By Mahua Venkatesh
New Delhi, Sep 27 (IANS): As the troubled Chinese real estate behemoth Evergrande Group missed its deadline to make the first tranche of interest payments last week, concerns for the country's local governments have increased. The local governments have been asked "to prepare" for the demise of the once loved company which featured in the coveted list of Fortune 500 and step in at the last moment.
The question now is: will these local governments which are already under a pile of debt, manage a bailout?
The overall debt level for these local governments is over a whopping $6trillion.
Even as the debt levels of these local governments rose steadily over the years, they escaped any major scrutiny. These local governments and their local government financing vehicles (LGFVs) have also been driving financing of the Belt and Road Initiative (BRI). LGFVs are financial arms set up by the local governments.
"China's financing of projects including the BRI lacks transparency. All these years, they have managed to escape scrutiny but in the last one year, things have changed drastically especially amid the Covid 19 pandemic," an analyst told India Narrative.
While there is no official data that the Chinese government has published on the overall debt levels of the LGFVs, several independent estimates suggest that their debt levels have reached alarming levels.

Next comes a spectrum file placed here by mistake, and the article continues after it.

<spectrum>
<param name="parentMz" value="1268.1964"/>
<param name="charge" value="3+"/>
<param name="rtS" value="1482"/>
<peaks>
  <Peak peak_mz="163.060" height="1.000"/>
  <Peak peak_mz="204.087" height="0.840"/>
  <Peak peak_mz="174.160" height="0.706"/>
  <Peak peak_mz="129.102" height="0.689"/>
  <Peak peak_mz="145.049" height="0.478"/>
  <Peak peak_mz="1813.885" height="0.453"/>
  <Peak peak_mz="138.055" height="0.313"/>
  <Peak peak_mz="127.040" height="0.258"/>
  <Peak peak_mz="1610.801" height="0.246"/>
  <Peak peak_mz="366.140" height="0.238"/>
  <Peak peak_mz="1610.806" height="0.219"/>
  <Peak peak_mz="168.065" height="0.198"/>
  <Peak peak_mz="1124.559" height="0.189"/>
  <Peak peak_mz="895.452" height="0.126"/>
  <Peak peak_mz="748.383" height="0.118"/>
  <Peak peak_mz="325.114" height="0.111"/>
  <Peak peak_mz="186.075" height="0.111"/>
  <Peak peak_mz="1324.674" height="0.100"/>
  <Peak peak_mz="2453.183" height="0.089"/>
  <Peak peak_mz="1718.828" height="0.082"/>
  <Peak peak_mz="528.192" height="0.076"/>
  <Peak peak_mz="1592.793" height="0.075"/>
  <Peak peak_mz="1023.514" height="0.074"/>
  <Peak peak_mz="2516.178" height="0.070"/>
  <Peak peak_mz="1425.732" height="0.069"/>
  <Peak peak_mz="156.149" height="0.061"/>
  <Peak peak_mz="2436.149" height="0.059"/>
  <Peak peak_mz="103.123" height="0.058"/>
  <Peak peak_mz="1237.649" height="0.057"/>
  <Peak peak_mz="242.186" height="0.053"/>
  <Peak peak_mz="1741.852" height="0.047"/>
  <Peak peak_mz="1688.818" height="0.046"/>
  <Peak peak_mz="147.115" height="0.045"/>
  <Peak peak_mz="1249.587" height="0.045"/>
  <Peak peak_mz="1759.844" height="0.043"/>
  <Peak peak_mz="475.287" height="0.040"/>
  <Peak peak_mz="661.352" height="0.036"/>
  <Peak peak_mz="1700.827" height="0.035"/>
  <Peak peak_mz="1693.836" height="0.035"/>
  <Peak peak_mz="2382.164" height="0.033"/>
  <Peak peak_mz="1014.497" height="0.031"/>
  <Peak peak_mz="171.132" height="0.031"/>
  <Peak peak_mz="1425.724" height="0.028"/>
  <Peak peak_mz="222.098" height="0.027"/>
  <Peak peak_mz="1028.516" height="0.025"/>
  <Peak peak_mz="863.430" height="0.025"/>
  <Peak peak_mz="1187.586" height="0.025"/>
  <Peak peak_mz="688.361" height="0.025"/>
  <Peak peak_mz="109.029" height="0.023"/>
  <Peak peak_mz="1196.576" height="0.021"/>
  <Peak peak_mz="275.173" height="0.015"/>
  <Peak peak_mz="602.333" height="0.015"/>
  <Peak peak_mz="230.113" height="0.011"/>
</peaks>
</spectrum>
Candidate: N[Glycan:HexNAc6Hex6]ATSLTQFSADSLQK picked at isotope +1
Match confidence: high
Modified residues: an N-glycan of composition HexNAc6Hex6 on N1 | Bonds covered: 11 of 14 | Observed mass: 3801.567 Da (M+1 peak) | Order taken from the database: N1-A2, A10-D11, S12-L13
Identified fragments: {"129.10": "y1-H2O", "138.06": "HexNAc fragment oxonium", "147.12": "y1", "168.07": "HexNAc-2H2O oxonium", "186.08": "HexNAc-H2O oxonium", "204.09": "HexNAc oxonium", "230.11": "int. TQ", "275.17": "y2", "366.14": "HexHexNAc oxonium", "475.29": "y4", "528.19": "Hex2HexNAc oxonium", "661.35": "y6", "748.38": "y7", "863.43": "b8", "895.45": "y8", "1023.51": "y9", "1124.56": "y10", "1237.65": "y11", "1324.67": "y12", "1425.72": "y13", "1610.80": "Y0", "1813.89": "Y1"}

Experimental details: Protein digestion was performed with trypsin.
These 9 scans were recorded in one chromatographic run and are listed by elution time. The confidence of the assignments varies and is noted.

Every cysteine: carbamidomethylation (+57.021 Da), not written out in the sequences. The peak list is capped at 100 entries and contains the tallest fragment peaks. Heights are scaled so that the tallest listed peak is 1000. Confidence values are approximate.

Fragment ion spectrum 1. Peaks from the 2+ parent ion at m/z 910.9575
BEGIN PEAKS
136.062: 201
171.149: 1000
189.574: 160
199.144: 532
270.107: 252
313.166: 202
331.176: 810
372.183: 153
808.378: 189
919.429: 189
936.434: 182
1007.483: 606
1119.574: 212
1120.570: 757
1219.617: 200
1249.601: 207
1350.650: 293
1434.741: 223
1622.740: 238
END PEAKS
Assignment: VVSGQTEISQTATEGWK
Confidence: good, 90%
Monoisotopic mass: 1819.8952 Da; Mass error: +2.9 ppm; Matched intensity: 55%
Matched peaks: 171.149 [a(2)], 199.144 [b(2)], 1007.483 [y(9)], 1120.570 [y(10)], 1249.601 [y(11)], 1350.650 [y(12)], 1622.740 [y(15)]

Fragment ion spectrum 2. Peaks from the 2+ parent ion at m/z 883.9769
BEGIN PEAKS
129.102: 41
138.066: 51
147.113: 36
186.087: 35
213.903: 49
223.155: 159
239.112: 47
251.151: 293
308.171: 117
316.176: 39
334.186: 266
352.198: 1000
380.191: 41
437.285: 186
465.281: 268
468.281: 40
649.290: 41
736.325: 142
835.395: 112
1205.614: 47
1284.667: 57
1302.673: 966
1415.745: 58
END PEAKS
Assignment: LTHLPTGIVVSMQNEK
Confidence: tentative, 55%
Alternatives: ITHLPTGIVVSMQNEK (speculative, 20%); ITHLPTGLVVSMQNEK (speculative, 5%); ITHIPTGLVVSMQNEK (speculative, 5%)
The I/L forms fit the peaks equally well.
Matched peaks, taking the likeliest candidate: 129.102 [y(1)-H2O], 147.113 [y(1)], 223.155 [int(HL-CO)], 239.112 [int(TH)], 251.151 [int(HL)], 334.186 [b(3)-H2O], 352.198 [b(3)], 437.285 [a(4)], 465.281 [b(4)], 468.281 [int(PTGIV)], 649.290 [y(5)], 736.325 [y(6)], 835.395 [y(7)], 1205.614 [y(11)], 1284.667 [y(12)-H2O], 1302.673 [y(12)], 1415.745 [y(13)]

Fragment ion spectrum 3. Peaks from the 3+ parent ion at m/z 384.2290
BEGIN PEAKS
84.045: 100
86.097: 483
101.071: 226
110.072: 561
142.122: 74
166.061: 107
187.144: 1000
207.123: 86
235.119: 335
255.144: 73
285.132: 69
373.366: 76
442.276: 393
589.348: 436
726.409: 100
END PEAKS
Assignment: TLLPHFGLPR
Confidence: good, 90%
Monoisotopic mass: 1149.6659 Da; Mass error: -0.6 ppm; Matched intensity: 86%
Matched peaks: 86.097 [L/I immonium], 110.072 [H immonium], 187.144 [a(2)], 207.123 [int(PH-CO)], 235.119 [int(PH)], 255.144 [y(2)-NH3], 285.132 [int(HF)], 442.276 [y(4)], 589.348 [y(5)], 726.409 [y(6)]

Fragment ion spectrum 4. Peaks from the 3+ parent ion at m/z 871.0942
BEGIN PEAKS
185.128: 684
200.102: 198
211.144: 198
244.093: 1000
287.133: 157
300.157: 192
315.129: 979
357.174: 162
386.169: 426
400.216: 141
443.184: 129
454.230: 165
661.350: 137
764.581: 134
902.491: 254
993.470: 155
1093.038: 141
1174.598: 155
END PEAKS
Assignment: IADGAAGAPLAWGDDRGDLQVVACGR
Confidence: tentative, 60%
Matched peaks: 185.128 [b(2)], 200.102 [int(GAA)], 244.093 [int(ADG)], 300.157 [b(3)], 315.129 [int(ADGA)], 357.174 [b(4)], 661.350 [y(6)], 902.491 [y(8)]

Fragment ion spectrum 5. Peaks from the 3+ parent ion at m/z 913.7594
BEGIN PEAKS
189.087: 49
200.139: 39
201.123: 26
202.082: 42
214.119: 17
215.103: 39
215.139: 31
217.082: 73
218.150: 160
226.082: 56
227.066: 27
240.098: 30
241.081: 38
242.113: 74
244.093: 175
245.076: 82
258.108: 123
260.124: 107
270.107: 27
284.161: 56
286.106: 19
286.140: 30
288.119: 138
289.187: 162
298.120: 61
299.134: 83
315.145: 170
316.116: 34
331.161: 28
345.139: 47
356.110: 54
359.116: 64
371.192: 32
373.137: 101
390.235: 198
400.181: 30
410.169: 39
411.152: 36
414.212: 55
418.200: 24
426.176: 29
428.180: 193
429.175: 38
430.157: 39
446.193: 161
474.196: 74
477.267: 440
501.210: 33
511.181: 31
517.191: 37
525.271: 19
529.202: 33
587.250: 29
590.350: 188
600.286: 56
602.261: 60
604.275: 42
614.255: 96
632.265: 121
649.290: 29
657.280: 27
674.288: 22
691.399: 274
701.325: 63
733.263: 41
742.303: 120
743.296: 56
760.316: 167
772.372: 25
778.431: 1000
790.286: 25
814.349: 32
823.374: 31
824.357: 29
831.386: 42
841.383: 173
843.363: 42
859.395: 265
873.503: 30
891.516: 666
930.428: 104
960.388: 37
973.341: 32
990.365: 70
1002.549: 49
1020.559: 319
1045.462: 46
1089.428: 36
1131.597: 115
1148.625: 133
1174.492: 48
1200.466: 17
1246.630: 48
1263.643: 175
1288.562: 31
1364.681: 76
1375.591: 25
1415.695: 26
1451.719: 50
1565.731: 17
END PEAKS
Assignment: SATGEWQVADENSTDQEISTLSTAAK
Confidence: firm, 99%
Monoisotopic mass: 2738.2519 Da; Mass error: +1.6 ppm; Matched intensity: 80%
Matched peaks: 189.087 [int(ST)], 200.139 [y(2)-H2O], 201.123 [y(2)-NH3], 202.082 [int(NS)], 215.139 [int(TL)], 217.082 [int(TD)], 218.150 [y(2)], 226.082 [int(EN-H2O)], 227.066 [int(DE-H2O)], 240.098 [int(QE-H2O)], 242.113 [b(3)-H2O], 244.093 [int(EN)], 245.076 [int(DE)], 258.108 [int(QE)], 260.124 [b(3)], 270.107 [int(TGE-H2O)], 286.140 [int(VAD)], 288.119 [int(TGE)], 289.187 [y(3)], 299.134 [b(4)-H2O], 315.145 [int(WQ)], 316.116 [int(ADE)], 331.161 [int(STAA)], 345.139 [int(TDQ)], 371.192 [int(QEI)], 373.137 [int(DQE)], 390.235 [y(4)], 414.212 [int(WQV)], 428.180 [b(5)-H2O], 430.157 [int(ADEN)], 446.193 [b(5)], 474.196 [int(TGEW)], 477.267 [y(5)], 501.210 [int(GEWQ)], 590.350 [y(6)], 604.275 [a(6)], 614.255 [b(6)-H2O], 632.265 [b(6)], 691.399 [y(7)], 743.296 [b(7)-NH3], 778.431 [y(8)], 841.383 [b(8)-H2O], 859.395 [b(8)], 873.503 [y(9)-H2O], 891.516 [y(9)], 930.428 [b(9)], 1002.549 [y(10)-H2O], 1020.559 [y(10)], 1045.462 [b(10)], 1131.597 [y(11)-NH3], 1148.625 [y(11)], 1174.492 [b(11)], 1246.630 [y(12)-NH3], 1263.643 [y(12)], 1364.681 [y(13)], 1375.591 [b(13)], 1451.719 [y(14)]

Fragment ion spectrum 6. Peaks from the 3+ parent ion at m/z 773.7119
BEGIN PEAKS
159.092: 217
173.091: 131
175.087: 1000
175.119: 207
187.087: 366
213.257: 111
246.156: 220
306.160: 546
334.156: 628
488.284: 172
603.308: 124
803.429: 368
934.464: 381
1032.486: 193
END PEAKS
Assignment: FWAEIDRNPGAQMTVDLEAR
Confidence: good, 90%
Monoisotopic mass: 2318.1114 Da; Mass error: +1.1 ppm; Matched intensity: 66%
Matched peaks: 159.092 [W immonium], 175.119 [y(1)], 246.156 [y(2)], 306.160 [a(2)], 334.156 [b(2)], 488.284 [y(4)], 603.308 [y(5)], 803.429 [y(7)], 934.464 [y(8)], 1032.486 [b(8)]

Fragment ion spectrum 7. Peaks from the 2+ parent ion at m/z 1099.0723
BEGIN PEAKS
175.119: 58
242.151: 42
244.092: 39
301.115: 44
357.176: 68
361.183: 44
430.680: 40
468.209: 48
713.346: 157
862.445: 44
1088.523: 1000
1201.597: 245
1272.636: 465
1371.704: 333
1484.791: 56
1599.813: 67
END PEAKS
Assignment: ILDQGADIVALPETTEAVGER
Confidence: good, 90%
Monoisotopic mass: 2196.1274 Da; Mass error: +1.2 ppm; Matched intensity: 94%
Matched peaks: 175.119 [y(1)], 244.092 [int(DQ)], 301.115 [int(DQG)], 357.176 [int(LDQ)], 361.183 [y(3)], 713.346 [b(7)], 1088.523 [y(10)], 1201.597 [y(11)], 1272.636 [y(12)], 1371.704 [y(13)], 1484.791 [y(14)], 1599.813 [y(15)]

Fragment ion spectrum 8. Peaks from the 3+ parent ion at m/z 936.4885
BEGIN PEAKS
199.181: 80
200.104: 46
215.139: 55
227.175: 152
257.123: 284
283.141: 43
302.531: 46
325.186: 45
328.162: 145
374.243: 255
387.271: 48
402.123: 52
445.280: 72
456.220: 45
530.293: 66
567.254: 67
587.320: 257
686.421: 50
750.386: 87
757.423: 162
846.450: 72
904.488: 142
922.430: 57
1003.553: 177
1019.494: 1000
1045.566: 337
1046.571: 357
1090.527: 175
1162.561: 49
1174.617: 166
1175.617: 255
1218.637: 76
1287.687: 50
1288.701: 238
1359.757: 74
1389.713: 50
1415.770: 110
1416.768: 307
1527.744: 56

Infrastructure projects including those under the BRI umbrella need a long gestation period before they start yielding results. This has caused financial stress for many local governments.
"LGFVs flourished following the 2008 global financial crisis as a way of funding China's infrastructure building spree, even if they did not generate returns," a recent South China Morning Post report said.
As the pandemic severely hit the global economy, these vehicles have come under the spotlight.
In fact their ability to finance fresh infrastructure projects has diminished and to add to the problem, they have been taking new debts to service older ones.
The risk to the country's banking system has also increased as more than 80 per cent of local government debt is held by commercial banks.
According to the report, former Ministry of Finance official Sun Xiaoxia told a forum in Beijing in June that the risk of default of a LGFV is high as "investments do not always produce a return, meaning local governments are not always able to support the LGFVs due to a fall in its own revenue."
The Asian Development Bank pointed out that the Chinese local governments lack the ability to adjust rates (even within centrally specified bands), and thus do not have own-source revenues. This affects sustainable access to credit at local levels.
It is no secret that a chunk of China's massive stimulus package of 4 trillion-yuan or $586.68 billion in 2008-09 -- during the global financial meltdown-- was financed by the local governments. Of course, the stimulus package helped the Chinese economy-China was the first major economy to emerge from the crisis. China posted an economic growth of 8.7 per cent and 10.4 per cent in 2009 and 2010 subsequently. In a more radical move, the government also officially endorsed the use of local government financial vehicles, an OECD report pointed out.
The local governments in China financed the stimulus plan mainly through bank loans in 2009, and resorted to non-bank debt financing after 2012 given the mounting rollover pressure from bank debt coming due, a manifestation of the stimulus loan-hangover effect, the Asian Development Bank noted.